The net proceeds of the sale will be used to satisfy the balance due on the installment financings of approximately $59 million and all other obligations, according to the town. The remainder will go to the towns of Mooresville and Davidson in accordance with their respective interests in Continuum.
In March, the towns of Mooresville and Davidson announced they were looking for buyers for Continuum based on the company’s current success and the towns’ desire for financial flexibility to invest in infrastructure and other projects, Rase said. Both towns then retained financial advisor RBC Capital Markets to facilitate the sale and Troutman Sanders and Robinson Bradshaw as legal counsel. By April 24, the towns had fielded six offers, all more than $70 million, and selected them to move to the second round of offering, Rase said.
By mid-June, the towns received the second round of offers ranging from $60-$80 million, he said. Final bids of $75-$80 million were submitted from three would-be purchasers by the end of June. On July 1, the towns of Mooresville and Davidson selected TDS Broadband Service, who provided the highest and most responsive offer of $80 million, as the proposed buyer for Continuum. The two towns entered into a contract of exclusivity with TDS Broadband Service on July 3.
One of the non-winning companies then increased its offer but since the towns had already entered into a contract of exclusivity and it was after the set deadline, the towns could not consider the offer, Rase said. The same company then increased its offer again one week later but the towns could not consider the offer, Rase said.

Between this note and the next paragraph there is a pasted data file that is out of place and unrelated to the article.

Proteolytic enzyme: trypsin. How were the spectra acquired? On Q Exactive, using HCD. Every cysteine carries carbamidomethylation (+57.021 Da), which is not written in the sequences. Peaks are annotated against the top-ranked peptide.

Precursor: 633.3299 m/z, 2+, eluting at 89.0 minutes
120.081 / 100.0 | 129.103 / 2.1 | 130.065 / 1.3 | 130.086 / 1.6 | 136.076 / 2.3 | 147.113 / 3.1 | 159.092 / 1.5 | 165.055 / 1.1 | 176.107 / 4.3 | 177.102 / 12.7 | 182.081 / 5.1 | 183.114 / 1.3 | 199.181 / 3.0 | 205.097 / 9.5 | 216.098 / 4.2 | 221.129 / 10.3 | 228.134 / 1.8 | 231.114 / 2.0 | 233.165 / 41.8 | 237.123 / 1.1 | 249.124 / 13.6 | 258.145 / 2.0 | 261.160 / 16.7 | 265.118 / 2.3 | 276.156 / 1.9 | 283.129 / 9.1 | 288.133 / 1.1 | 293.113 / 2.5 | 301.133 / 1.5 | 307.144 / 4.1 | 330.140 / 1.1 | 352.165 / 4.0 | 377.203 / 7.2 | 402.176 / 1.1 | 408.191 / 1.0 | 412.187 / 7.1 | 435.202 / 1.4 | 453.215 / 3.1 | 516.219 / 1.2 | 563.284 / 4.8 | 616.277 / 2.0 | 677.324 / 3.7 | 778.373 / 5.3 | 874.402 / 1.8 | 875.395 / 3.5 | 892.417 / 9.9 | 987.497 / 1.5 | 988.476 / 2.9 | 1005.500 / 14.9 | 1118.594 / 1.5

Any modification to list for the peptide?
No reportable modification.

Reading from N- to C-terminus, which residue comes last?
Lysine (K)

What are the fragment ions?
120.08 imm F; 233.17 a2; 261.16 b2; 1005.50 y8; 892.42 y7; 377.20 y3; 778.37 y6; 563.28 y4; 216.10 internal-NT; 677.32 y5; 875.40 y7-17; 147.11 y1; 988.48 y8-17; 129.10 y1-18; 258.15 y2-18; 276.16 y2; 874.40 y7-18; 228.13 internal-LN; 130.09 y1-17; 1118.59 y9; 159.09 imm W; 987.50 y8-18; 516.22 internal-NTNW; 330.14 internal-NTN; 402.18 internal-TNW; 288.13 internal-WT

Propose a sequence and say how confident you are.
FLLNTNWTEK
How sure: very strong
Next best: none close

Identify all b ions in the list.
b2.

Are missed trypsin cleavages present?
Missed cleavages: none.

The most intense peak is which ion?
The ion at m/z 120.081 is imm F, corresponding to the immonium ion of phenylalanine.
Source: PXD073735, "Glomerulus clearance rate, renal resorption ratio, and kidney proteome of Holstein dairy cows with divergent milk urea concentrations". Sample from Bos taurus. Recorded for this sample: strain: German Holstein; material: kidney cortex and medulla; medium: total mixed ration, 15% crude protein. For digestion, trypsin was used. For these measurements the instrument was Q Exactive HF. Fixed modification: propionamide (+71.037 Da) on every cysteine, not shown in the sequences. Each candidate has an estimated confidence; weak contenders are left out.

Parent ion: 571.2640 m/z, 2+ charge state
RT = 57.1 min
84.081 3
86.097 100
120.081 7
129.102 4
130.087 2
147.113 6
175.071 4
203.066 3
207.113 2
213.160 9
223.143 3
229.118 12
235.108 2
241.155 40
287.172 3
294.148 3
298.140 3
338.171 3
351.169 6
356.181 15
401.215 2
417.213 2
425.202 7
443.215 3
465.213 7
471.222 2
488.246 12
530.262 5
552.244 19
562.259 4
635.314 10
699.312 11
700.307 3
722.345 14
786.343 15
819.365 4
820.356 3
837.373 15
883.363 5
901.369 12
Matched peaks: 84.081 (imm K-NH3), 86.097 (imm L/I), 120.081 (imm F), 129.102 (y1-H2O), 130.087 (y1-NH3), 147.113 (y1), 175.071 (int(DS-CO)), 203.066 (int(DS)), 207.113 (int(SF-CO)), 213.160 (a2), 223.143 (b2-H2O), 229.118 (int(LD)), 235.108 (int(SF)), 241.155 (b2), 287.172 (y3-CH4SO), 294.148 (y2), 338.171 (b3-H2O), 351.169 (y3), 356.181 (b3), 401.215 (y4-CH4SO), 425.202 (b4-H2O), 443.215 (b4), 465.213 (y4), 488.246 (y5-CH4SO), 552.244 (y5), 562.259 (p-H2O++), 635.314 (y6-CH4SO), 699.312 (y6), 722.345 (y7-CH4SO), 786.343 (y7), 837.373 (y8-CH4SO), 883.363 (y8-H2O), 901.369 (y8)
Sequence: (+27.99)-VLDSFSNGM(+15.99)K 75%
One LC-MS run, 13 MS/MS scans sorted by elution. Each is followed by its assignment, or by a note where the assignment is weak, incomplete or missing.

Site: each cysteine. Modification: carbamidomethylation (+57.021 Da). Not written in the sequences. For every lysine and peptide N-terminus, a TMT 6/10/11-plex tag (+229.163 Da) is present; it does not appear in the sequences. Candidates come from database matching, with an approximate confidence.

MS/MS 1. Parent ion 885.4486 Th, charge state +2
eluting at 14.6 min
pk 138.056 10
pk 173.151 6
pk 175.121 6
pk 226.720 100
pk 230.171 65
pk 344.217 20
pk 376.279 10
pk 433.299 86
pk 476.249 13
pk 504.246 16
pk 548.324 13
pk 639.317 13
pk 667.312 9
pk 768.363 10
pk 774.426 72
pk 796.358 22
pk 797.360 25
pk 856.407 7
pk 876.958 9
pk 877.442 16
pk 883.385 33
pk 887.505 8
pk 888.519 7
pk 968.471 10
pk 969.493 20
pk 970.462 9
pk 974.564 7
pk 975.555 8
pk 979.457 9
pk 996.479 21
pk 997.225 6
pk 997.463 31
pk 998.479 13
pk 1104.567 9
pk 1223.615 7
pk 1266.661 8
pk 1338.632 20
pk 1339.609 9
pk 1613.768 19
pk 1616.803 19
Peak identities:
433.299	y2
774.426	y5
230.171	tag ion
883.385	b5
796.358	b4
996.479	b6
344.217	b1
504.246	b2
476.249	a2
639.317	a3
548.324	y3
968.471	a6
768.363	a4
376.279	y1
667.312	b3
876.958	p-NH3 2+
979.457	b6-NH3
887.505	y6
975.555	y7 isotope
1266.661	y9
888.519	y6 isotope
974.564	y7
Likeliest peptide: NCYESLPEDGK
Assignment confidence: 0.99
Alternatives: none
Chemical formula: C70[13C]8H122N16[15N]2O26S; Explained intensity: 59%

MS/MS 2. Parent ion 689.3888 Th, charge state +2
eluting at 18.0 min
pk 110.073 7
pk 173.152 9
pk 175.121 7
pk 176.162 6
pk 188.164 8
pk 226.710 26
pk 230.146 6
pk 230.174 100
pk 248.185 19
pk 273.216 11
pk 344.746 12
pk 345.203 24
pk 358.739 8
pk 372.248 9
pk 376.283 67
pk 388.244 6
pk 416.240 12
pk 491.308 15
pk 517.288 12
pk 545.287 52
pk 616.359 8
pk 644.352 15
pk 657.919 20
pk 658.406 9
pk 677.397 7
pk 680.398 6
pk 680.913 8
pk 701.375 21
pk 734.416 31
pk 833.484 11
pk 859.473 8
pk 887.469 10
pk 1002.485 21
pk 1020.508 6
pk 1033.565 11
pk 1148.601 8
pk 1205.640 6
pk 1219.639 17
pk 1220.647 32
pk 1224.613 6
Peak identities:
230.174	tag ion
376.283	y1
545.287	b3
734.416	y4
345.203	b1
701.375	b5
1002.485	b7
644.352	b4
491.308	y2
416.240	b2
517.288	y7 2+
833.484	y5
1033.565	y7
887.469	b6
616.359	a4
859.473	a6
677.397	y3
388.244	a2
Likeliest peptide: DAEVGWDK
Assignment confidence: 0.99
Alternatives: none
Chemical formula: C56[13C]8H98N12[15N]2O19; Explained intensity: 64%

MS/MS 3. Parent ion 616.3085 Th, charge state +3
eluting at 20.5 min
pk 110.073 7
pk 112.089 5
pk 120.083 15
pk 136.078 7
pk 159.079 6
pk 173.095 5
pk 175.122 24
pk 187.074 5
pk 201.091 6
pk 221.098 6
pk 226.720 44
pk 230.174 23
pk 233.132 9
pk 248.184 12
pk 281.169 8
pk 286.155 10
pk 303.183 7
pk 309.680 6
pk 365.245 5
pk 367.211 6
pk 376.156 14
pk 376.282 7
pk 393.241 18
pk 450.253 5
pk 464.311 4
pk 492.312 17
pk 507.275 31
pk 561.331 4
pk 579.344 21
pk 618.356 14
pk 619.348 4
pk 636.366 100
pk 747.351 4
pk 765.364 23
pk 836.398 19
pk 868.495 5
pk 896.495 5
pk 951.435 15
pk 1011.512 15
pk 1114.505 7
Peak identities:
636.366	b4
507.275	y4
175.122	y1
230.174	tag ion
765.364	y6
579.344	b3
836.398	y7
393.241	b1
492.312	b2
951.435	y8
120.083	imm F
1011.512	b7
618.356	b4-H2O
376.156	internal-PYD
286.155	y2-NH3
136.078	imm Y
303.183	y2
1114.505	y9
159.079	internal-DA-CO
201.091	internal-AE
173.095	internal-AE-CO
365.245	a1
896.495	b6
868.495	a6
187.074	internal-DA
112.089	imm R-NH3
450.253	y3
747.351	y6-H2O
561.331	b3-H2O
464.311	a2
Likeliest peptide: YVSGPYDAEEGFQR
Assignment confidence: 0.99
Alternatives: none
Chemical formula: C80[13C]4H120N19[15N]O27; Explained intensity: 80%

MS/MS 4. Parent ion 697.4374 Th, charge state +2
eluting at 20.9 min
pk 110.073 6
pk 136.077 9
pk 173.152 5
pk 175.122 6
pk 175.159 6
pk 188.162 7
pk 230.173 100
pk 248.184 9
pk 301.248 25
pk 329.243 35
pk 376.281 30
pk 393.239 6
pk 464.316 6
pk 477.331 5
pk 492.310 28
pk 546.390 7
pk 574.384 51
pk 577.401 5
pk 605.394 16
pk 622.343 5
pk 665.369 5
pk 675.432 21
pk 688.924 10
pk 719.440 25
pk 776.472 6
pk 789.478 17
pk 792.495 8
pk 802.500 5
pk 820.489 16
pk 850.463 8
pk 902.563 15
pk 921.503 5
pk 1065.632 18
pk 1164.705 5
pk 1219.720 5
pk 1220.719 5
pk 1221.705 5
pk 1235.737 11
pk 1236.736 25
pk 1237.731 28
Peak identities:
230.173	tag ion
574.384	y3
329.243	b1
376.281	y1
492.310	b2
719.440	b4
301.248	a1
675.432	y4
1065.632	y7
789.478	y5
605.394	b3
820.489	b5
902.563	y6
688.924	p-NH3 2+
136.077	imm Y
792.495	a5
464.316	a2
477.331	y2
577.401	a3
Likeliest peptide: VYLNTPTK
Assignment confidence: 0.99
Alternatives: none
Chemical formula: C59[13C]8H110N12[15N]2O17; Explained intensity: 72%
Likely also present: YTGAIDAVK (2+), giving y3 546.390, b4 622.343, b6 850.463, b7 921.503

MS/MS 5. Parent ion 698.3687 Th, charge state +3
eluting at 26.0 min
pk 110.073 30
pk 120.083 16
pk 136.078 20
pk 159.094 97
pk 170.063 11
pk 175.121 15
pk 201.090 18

Local officials seemed pleased with the sale Tuesday night.
“After a very intensive sales process, we are pleased to welcome TDS to our communities,” said Davidson Town Manager Jamie Justice in a written statement. “We look forward to them joining us in providing services to our residents and job opportunities for this area.”
At the meeting, Rase thanked the Continuum employees for their diligence in working with the different parties involved in the sale. He also thanked late Continuum CEO David Auger, who died in May, for “the many years of blood, sweat and tears that he invested in Continuum,” Rase said.
Mooresville Board Commissioner Gary West thanked Rase and other town officials for their hard work involved in the sale. “I think it paves the way for a great future for Mooresville,” West said.
Mooresville Board Commissioner Thurman Houston said he was on the board when the towns purchased MI-Connection more than 10 years ago. “It’s great to know we’re at a point now we can give back to the public sector and move forward,” Houston said.
In related business, the Mooresville Board of Commissioners also unanimously approved a budget amendment allowing for the increase in revenue of the general fund by $80 million and an increase in expenditures by $80 million.